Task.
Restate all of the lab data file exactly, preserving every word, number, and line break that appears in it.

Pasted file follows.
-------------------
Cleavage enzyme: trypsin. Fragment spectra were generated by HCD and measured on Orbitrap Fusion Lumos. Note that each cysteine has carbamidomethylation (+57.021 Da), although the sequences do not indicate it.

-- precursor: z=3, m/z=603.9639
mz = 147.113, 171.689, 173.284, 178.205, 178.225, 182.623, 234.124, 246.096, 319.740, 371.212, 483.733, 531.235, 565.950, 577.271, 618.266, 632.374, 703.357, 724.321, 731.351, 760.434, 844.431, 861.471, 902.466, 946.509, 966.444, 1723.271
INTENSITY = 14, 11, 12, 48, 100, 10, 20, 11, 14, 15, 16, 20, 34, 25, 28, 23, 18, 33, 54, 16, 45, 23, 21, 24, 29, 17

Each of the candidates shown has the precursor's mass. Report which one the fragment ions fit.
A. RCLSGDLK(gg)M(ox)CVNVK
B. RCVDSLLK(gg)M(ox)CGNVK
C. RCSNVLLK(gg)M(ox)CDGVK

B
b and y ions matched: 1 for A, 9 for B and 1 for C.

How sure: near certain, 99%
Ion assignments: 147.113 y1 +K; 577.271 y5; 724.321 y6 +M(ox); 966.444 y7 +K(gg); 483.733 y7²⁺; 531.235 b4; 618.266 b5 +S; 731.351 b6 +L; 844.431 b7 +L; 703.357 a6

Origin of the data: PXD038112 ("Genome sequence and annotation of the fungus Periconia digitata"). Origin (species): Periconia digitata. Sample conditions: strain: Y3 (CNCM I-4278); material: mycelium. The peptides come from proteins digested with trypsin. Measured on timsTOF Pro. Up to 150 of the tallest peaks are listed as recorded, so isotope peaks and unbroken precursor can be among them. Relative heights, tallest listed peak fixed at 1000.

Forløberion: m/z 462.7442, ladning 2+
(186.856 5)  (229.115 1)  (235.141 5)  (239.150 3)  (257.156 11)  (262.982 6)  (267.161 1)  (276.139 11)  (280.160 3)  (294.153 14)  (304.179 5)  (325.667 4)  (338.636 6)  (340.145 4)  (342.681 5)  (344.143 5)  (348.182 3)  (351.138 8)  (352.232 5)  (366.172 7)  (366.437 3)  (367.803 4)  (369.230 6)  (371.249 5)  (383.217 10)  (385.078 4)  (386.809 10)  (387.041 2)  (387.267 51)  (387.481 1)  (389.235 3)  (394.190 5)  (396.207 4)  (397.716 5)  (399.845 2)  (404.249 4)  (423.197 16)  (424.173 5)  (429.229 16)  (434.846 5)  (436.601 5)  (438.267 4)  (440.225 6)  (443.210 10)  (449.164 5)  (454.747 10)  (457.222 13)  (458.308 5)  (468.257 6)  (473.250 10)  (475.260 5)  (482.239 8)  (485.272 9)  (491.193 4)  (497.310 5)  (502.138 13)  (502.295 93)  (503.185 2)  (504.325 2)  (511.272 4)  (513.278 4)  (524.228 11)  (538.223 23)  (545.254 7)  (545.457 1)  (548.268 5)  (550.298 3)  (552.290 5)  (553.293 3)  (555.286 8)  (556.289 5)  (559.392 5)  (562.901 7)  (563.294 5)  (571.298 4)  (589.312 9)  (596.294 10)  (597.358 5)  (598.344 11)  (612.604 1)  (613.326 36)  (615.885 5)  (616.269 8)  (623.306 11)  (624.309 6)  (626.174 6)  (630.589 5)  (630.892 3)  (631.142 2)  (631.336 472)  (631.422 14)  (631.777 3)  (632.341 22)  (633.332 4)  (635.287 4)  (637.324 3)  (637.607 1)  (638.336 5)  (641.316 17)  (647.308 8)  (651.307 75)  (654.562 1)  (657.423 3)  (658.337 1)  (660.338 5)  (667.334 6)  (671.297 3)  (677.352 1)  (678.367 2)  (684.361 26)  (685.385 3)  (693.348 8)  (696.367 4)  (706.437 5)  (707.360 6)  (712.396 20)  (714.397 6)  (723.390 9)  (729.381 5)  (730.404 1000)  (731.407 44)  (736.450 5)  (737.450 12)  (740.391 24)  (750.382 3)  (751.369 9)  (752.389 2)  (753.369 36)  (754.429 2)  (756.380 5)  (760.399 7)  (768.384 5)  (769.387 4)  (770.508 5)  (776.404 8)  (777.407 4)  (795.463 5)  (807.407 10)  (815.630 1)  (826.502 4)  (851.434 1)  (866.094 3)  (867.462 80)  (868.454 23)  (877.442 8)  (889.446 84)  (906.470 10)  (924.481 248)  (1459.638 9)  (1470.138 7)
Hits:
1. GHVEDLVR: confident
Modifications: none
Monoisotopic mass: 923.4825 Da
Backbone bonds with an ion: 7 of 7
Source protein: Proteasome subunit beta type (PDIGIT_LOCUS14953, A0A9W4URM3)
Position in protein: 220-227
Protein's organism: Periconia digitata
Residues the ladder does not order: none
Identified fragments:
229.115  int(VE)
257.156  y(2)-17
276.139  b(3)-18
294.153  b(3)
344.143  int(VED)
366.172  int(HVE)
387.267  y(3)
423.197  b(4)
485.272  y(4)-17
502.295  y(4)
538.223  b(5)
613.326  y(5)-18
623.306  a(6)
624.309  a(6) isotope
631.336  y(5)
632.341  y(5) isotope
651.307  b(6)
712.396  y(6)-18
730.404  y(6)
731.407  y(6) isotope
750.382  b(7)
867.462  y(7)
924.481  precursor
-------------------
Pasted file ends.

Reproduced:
Cleavage enzyme: trypsin. Fragment spectra were generated by HCD and measured on Orbitrap Fusion Lumos. Note that each cysteine has carbamidomethylation (+57.021 Da), although the sequences do not indicate it.

-- precursor: z=3, m/z=603.9639
mz = 147.113, 171.689, 173.284, 178.205, 178.225, 182.623, 234.124, 246.096, 319.740, 371.212, 483.733, 531.235, 565.950, 577.271, 618.266, 632.374, 703.357, 724.321, 731.351, 760.434, 844.431, 861.471, 902.466, 946.509, 966.444, 1723.271
INTENSITY = 14, 11, 12, 48, 100, 10, 20, 11, 14, 15, 16, 20, 34, 25, 28, 23, 18, 33, 54, 16, 45, 23, 21, 24, 29, 17

Each of the candidates shown has the precursor's mass. Report which one the fragment ions fit.
A. RCLSGDLK(gg)M(ox)CVNVK
B. RCVDSLLK(gg)M(ox)CGNVK
C. RCSNVLLK(gg)M(ox)CDGVK

B
b and y ions matched: 1 for A, 9 for B and 1 for C.

How sure: near certain, 99%
Ion assignments: 147.113 y1 +K; 577.271 y5; 724.321 y6 +M(ox); 966.444 y7 +K(gg); 483.733 y7²⁺; 531.235 b4; 618.266 b5 +S; 731.351 b6 +L; 844.431 b7 +L; 703.357 a6

Origin of the data: PXD038112 ("Genome sequence and annotation of the fungus Periconia digitata"). Origin (species): Periconia digitata. Sample conditions: strain: Y3 (CNCM I-4278); material: mycelium. The peptides come from proteins digested with trypsin. Measured on timsTOF Pro. Up to 150 of the tallest peaks are listed as recorded, so isotope peaks and unbroken precursor can be among them. Relative heights, tallest listed peak fixed at 1000.

Forløberion: m/z 462.7442, ladning 2+
(186.856 5)  (229.115 1)  (235.141 5)  (239.150 3)  (257.156 11)  (262.982 6)  (267.161 1)  (276.139 11)  (280.160 3)  (294.153 14)  (304.179 5)  (325.667 4)  (338.636 6)  (340.145 4)  (342.681 5)  (344.143 5)  (348.182 3)  (351.138 8)  (352.232 5)  (366.172 7)  (366.437 3)  (367.803 4)  (369.230 6)  (371.249 5)  (383.217 10)  (385.078 4)  (386.809 10)  (387.041 2)  (387.267 51)  (387.481 1)  (389.235 3)  (394.190 5)  (396.207 4)  (397.716 5)  (399.845 2)  (404.249 4)  (423.197 16)  (424.173 5)  (429.229 16)  (434.846 5)  (436.601 5)  (438.267 4)  (440.225 6)  (443.210 10)  (449.164 5)  (454.747 10)  (457.222 13)  (458.308 5)  (468.257 6)  (473.250 10)  (475.260 5)  (482.239 8)  (485.272 9)  (491.193 4)  (497.310 5)  (502.138 13)  (502.295 93)  (503.185 2)  (504.325 2)  (511.272 4)  (513.278 4)  (524.228 11)  (538.223 23)  (545.254 7)  (545.457 1)  (548.268 5)  (550.298 3)  (552.290 5)  (553.293 3)  (555.286 8)  (556.289 5)  (559.392 5)  (562.901 7)  (563.294 5)  (571.298 4)  (589.312 9)  (596.294 10)  (597.358 5)  (598.344 11)  (612.604 1)  (613.326 36)  (615.885 5)  (616.269 8)  (623.306 11)  (624.309 6)  (626.174 6)  (630.589 5)  (630.892 3)  (631.142 2)  (631.336 472)  (631.422 14)  (631.777 3)  (632.341 22)  (633.332 4)  (635.287 4)  (637.324 3)  (637.607 1)  (638.336 5)  (641.316 17)  (647.308 8)  (651.307 75)  (654.562 1)  (657.423 3)  (658.337 1)  (660.338 5)  (667.334 6)  (671.297 3)  (677.352 1)  (678.367 2)  (684.361 26)  (685.385 3)  (693.348 8)  (696.367 4)  (706.437 5)  (707.360 6)  (712.396 20)  (714.397 6)  (723.390 9)  (729.381 5)  (730.404 1000)  (731.407 44)  (736.450 5)  (737.450 12)  (740.391 24)  (750.382 3)  (751.369 9)  (752.389 2)  (753.369 36)  (754.429 2)  (756.380 5)  (760.399 7)  (768.384 5)  (769.387 4)  (770.508 5)  (776.404 8)  (777.407 4)  (795.463 5)  (807.407 10)  (815.630 1)  (826.502 4)  (851.434 1)  (866.094 3)  (867.462 80)  (868.454 23)  (877.442 8)  (889.446 84)  (906.470 10)  (924.481 248)  (1459.638 9)  (1470.138 7)
Hits:
1. GHVEDLVR: confident
Modifications: none
Monoisotopic mass: 923.4825 Da
Backbone bonds with an ion: 7 of 7
Source protein: Proteasome subunit beta type (PDIGIT_LOCUS14953, A0A9W4URM3)
Position in protein: 220-227
Protein's organism: Periconia digitata
Residues the ladder does not order: none
Identified fragments:
229.115  int(VE)
257.156  y(2)-17
276.139  b(3)-18
294.153  b(3)
344.143  int(VED)
366.172  int(HVE)
387.267  y(3)
423.197  b(4)
485.272  y(4)-17
502.295  y(4)
538.223  b(5)
613.326  y(5)-18
623.306  a(6)
624.309  a(6) isotope
631.336  y(5)
632.341  y(5) isotope
651.307  b(6)
712.396  y(6)-18
730.404  y(6)
731.407  y(6) isotope
750.382  b(7)
867.462  y(7)
924.481  precursor